Keyword
in
Collection
Date
to
Broadside-Herizons Coalition, November 1981
Page 5
Citation
MLA
APA
Chicago/Turabian
Broadside-Herizons Coalition, November 1981 - Page 5. November 1981. Special Collections, University of Houston Libraries. University of Houston Digital Library. Web. August 9, 2020. https://digital.lib.uh.edu/collection/feminist/item/2739/show/2733.

Disclaimer: This is a general citation for reference purposes. Please consult the most recent edition of your style manual for the proper formatting of the type of source you are citing. If the date given in the citation does not match the date on the digital item, use the more accurate date below the digital item.

(November 1981). Broadside-Herizons Coalition, November 1981 - Page 5. Houston and Texas Feminist and Lesbian Newsletters. Special Collections, University of Houston Libraries. Retrieved from https://digital.lib.uh.edu/collection/feminist/item/2739/show/2733

Disclaimer: This is a general citation for reference purposes. Please consult the most recent edition of your style manual for the proper formatting of the type of source you are citing. If the date given in the citation does not match the date on the digital item, use the more accurate date below the digital item.

Broadside-Herizons Coalition, November 1981 - Page 5, November 1981, Houston and Texas Feminist and Lesbian Newsletters, Special Collections, University of Houston Libraries, accessed August 9, 2020, https://digital.lib.uh.edu/collection/feminist/item/2739/show/2733.

Disclaimer: This is a general citation for reference purposes. Please consult the most recent edition of your style manual for the proper formatting of the type of source you are citing. If the date given in the citation does not match the date on the digital item, use the more accurate date below the digital item.

URL
Embed Image
Compound Item Description
Title Broadside-Herizons Coalition, November 1981
Publisher National Organization for Women, Houston Chapter; Coalition of Greater Houston National Organization for Women Chapters
Date November 1981
Description Broadside, Vol. 12, No. 11; Herizons, Vol. 6, No. 9
Subject.Topical (LCSH)
  • Women--Political activity--Texas--Houston--Periodicals
  • Women--Texas--Periodicals
  • Women--Texas--Houston--Periodicals
  • Feminism--United States--Periodicals
  • Newsletters
  • Newsletters
Subject.Geographic (TGN)
  • Houston, Texas
Genre (AAT)
  • periodicals
Language English
Type (DCMI)
  • Text
Original Item Location HQ1439 .H68 B75
Original Item URL http://library.uh.edu/record=b3767173~S11
Digital Collection Houston and Texas Feminist and Lesbian Newsletters
Digital Collection URL http://digital.lib.uh.edu/collection/feminist
Repository Special Collections, University of Houston Libraries
Repository URL http://info.lib.uh.edu/about/campus-libraries-collections/special-collections
Use and Reproduction Educational use only, no other permissions given. Copyright to this resource is held by the content creator, author, artist or other entity, and is provided here for educational purposes only. It may not be reproduced or distributed in any format without written permission of the copyright owner. For more information please see UH Digital Library Fair Use policy on the UH Digital Library About page.
Item Description
Title Page 5
Format (IMT)
  • image/jpeg
File Name femin_201109_005e.jpg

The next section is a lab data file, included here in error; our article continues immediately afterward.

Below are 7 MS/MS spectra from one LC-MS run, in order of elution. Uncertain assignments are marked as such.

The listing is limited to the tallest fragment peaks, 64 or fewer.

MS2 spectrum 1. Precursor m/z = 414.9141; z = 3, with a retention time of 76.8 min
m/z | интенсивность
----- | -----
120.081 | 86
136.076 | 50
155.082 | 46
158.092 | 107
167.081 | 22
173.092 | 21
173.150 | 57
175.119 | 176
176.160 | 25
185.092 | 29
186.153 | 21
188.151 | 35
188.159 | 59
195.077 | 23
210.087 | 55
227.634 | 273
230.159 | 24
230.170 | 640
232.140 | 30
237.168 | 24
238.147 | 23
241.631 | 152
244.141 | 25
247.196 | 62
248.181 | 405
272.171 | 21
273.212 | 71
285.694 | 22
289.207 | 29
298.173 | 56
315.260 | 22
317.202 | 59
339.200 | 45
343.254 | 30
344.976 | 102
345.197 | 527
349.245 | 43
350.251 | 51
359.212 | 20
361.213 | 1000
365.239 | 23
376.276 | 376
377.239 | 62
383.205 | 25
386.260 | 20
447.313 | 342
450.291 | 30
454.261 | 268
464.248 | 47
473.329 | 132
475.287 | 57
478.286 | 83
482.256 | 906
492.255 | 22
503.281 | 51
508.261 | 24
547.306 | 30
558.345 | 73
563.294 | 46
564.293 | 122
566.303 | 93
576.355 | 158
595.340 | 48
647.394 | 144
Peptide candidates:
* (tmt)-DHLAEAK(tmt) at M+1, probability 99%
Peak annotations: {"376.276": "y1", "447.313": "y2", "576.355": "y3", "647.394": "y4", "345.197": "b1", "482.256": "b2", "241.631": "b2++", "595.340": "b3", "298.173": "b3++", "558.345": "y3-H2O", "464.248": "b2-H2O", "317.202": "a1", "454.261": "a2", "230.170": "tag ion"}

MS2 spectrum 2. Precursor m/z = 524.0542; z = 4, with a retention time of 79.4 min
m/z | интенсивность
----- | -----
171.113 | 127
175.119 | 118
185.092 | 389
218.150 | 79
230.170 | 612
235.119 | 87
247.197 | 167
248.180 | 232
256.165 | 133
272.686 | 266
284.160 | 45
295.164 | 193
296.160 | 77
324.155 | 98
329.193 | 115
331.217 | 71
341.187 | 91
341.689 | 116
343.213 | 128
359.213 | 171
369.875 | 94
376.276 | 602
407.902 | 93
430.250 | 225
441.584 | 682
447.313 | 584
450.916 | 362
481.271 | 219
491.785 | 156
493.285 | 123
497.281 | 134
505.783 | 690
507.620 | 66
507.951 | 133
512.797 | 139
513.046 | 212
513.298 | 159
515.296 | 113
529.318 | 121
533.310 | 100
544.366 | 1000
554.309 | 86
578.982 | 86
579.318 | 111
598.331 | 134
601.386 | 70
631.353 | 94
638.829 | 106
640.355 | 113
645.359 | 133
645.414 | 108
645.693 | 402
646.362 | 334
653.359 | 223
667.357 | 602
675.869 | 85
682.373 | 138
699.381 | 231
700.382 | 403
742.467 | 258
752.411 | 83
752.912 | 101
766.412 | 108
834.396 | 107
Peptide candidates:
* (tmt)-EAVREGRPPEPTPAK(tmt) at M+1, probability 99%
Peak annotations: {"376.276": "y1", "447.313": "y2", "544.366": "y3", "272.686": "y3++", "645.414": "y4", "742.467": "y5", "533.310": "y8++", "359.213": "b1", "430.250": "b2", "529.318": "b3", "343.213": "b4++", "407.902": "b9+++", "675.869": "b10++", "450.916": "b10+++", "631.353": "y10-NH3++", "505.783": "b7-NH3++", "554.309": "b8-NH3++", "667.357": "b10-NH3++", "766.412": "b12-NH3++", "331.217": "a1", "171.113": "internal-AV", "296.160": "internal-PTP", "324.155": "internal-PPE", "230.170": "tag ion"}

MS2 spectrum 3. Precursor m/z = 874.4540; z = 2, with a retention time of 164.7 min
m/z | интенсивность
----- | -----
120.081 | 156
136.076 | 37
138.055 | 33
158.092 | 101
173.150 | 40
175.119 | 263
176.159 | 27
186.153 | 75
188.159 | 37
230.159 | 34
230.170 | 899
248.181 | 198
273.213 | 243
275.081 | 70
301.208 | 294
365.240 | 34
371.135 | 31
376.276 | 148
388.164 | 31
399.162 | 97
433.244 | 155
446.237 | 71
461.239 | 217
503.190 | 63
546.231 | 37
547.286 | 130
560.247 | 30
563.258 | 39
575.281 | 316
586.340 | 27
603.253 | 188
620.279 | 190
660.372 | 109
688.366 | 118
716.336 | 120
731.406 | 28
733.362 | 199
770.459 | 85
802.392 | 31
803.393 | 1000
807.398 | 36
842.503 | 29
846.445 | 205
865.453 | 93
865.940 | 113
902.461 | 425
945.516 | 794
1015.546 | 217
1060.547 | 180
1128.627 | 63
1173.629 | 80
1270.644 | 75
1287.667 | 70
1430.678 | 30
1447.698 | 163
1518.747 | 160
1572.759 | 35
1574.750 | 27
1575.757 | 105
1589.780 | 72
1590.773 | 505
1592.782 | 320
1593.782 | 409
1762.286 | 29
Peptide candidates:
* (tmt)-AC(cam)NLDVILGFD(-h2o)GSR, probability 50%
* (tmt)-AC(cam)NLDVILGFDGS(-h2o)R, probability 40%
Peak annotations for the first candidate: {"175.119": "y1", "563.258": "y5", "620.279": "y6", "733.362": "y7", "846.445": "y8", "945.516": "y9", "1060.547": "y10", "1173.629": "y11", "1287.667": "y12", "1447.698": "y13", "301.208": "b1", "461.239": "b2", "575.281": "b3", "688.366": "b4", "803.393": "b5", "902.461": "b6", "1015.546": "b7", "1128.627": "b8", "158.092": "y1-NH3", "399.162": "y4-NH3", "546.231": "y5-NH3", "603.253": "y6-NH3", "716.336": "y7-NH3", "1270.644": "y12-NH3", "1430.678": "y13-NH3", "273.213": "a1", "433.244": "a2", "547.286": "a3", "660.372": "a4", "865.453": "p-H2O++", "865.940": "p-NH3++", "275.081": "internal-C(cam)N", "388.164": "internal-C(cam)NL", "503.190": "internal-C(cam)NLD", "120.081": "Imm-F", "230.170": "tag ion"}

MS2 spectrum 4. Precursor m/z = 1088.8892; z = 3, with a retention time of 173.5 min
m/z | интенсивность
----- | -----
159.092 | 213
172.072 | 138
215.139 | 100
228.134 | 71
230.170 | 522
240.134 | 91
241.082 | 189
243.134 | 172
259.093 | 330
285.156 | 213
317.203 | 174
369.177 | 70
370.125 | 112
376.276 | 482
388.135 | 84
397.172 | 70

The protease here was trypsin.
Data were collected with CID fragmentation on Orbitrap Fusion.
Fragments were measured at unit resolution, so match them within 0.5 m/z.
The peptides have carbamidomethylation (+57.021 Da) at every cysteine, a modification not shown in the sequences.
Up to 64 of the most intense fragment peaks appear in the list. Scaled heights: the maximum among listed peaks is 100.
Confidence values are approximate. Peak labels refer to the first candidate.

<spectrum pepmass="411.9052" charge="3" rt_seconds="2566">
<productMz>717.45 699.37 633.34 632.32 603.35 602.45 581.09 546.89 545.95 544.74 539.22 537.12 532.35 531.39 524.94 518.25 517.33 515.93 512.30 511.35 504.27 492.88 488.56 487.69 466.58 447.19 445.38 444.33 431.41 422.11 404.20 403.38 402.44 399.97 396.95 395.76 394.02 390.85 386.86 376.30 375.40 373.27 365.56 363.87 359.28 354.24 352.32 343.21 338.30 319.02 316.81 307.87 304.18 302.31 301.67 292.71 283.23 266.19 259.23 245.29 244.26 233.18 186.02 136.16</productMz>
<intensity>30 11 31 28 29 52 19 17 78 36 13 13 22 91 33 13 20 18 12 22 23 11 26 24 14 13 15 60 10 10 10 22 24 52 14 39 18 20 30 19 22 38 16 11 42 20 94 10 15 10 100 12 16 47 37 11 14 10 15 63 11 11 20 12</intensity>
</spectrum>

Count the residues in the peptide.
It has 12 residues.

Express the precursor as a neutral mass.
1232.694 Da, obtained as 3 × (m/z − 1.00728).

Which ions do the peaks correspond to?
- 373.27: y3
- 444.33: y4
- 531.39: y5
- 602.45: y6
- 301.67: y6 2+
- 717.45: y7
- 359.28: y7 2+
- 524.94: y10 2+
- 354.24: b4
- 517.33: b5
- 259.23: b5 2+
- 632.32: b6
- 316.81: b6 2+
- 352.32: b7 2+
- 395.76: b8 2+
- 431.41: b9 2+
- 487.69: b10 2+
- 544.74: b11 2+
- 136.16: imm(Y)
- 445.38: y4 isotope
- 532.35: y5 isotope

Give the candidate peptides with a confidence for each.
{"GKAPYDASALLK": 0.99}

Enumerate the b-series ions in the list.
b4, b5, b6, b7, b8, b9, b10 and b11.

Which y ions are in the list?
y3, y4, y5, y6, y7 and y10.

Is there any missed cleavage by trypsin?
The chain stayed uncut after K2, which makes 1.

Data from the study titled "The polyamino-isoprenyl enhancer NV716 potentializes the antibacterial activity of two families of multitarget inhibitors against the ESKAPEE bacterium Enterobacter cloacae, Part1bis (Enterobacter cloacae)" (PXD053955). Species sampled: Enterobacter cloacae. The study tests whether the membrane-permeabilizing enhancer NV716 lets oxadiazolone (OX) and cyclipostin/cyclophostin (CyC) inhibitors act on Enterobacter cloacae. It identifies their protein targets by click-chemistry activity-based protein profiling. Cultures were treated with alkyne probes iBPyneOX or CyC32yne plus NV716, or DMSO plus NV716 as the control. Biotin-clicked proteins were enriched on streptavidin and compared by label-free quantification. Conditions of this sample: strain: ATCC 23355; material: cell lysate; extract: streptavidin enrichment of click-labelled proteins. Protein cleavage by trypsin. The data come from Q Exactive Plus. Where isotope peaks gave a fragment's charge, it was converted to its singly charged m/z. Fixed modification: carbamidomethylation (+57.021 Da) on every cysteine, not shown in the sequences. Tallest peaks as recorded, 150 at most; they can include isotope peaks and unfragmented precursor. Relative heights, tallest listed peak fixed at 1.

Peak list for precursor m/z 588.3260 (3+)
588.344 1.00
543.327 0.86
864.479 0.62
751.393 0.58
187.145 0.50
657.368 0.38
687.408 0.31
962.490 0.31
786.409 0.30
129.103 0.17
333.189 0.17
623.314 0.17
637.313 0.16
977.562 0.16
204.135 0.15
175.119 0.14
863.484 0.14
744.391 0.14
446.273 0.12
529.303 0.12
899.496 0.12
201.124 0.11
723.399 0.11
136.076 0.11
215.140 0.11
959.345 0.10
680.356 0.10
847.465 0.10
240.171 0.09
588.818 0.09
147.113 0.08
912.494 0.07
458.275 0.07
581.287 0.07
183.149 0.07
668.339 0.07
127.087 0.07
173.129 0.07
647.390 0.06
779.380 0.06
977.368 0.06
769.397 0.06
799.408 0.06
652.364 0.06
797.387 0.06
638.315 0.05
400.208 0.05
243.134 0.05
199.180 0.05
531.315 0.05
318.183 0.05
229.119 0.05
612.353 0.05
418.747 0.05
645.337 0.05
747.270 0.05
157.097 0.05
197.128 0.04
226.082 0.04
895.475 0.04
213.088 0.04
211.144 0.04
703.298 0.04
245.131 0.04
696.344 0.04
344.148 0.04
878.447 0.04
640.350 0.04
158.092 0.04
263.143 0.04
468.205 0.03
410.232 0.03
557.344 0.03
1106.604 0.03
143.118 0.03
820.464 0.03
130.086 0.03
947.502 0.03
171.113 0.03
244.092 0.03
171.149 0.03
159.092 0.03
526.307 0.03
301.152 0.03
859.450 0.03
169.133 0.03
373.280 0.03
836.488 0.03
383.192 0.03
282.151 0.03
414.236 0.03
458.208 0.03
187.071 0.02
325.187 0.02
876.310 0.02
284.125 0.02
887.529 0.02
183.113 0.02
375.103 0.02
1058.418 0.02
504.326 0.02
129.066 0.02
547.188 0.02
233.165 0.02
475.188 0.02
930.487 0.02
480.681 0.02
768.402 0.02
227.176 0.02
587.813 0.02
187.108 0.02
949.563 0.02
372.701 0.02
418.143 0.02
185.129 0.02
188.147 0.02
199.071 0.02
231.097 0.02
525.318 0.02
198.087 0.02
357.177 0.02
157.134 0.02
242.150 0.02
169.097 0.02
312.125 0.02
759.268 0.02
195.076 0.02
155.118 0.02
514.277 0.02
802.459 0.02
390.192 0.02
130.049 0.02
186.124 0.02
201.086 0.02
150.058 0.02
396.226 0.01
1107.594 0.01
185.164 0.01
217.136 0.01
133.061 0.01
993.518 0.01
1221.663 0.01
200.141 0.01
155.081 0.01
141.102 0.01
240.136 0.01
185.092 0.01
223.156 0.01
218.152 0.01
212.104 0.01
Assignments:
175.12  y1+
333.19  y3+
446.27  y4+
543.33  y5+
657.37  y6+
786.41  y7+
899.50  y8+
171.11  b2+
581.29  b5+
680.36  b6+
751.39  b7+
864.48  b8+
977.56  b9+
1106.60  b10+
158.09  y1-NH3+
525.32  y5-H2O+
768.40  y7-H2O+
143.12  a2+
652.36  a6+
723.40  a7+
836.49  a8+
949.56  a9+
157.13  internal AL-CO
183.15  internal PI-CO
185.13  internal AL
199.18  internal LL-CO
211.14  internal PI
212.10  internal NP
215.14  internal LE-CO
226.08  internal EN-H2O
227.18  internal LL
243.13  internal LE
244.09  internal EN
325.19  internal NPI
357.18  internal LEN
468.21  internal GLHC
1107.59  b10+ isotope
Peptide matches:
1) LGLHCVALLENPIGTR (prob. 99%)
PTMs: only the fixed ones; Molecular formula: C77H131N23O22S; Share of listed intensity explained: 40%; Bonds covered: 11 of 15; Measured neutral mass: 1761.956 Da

Transcript November, 1981 BROADSIDE/HERIZONS Page 5 State and local laws requiring parental consent, intimidating counselling sessions, excessive waiting periods and generally singling out women, who seek abortion for harassment are passing all over the country. Waiting for the courts to strike down these laws takes too long and has an uncertain risk. It is better to prevent the passage and enactment of such laws. *********************************************************** In conclusion to Yvonne's speech, below is a recent article about her, and an article taken from our National NOW Times. Working in a lab where the extraordinary is the ordinary is what makes Yvonne Broach's job interesting. "We never know what type of chromosome arrangement we will see," said the assistant chief medical technologist in the cytogenetics lab. "Leukemia patients undergo a battery of tests, including a bone marrow specimen. We culture the bone marrow and grow cells. Then we look at the chromosomes for abnormalities." There are some established patterns for chromosome abnormalities in leukemic diseases, but not all the specimens fall neatly into a pattern. "Sometimes all we are able to say is that the arrangement is abnormal," she said, "It may belong to a pattern sequence that we don't yet know about. The discovery of the patterns is relatively new, so it is probable that there are many others we won't detect until we have a much larger specimen sample." Broach has a master's in genetics. "During my work on the master's, I got interested in cytogenetics. There was no formal program in it, so I read everything 1 could and attended any lectures on the subject. When I got out of school, I took a job in cytogenetics to get experience and some on-the-job training." In that job, she did get the experience, but the routine of the work made her look for something more challenging. "The specimens in that lab were rarely abnormal. It was extremely rare to come across the kinds of things we get here every day." Broach and her co-workers do the cultures on all leukemia patients in the clinic and hospital. "We do the tissue culture, photograph the specimen and then do the karyotypes of the chromosomes," she said. It is in the karyotype, an arrangement of the chromosomes in descending order by their size and shape, that the technicians are able to detect abnormalities. Away from the lab. Broach is active in the Gulf Coast chapter of the Association for Women in Science. "The organization is open to women in science at all levels and encourages them to enter the field and their advancement in it," she said. To encourage young women to enter the field, Broach often speaks to high school classes and other groups. She also is a past president of one of the Houston-area chapters of the National Organization for Women (NOW). "I guess I've been a feminist from an early age," she said. "My interest in science isolated me in some ways from other women and strengthened my beliefs for equality for women. Houston has an active feminist community and I've enjoyed working in it." Her special interests include the Equal Rights Amendment and women's health issues. "I think there is still a lot of education to be done on both issues," she said. In what little spare time there is, she enjoys jogging, playing the piano and going to the movies, especially science fiction. She admits to sitting through five sci-fi movies in one day, "although it's not something I'd do again real soon." D TOUl Bradeil (Taken from National NOW Times) A Father and Sen. Helms I have been wondering whether to tell you a personal story that seems to me to have general implications. This is one of those sad family stories that normally you don't find fathers talking about in public, or even very much with close friends. But I picked up the newspaper the other day to read that a Senate committee had voted to abolish payments for abortions for the poor, even when the pregnancies are the result of rape. Now this was not a question of cutting the budget. Abortion costs for poor women who are raped do not amount to a large sum Rather it was a question of morality. Republican Sen. Jesse Helms of North Carolina, and the Moral Majoirty, which follows him around, are convinced that abortion is wrong even when the woman who wants one wants it because she has been raped So I don't think it will be very long before Jesse and his friends are going to come after the unpoor In this instance, I am not very comfortable about being unpoor. I object to what the Senate committee did. But I have the human instinct to object even more strenuously when I reason that, by the same standard with which the senators dealt with the poor, they will shortly deal with me. So let me tell you my story. A few years ago one of my daughters attended an enormous Fourth of July celebration at the Washington Monument. It was a free show with fireworks and flags and entertainment, and, according to the newspaper account, the large crowd behaved well. But as my daughter strolled alone off the Monument grounds and en tered a side street, a car rolled up next to the sidewalk. Three men emerged from it, seized her roughly and. before she could do more than utter a half- stifled cry, put her into the back seat where two more men held her to the floor. She was tied, gagged and taken to a house, the location of which she cannot now identify. She was kept in the house for the rest of the night during which time she was repeatedly beaten and raped. The next morning she was blindfolded, driven back to the Monument grounds and shoved out of the car Eventually, sometime about midday, she made her way home. During the time she was gone, there was, of course, a great deal of worry and anxiety at that home. And I must confess, anger. Her arrival was followed by various interviews with policemen who tried to be helpful to a hysterical girl. But couldn't be. Because the hysterical girl could only estimate the time she had been in the car, describe the inside of a house and sob out some meaningless first names. That's really the end of the story. Except, of course, that within a very short time, my daughter knew that she was pregnant. Now I would like to ask Sen. Helms what he would do if he had been the father of the girl. I know what I did. And I can promise the senator and the Moral Majority and all the shrill voices of the Right to Life Movement, that no matter what law they may pass and how stringent the penalty, I would do it again. 1981 Los Angeles Times Syndicate